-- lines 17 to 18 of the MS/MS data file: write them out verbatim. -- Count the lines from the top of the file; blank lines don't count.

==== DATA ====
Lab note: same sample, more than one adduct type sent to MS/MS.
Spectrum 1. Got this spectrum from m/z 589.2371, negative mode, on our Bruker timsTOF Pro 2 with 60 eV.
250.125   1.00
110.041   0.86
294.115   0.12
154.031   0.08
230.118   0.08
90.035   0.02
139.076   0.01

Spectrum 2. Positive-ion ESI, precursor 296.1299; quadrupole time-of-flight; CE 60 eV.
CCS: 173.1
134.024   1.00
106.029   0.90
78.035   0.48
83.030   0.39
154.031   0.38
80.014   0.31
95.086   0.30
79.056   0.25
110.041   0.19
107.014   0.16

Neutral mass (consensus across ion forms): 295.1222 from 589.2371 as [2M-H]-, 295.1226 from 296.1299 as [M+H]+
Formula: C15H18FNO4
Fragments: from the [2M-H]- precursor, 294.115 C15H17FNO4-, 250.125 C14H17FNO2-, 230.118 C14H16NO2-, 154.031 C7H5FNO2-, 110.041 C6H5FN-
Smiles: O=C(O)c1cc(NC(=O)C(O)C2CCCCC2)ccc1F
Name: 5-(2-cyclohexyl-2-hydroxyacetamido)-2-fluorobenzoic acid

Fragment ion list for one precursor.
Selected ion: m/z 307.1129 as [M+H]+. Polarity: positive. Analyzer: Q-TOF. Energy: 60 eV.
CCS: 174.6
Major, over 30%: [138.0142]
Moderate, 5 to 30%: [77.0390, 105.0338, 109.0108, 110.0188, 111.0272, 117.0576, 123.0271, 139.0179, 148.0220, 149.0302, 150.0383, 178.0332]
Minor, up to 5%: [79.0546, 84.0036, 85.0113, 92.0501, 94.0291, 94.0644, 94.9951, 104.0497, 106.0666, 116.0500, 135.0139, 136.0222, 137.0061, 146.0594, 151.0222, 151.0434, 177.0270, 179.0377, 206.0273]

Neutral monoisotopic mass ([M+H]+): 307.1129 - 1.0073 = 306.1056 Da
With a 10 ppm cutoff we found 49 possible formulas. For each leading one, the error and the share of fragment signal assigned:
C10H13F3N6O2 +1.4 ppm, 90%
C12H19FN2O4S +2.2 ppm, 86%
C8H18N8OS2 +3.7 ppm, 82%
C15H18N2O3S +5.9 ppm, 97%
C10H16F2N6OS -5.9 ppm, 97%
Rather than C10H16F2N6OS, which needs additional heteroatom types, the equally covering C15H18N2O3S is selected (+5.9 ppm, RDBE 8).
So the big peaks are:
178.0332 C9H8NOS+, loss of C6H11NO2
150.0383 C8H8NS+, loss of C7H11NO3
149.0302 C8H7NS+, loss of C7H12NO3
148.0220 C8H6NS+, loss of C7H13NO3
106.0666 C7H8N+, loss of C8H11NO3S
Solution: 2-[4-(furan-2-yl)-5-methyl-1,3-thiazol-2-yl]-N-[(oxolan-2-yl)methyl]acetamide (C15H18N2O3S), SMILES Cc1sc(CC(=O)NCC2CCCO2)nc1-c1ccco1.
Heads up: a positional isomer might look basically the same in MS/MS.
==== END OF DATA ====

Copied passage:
80.014   0.31
95.086   0.30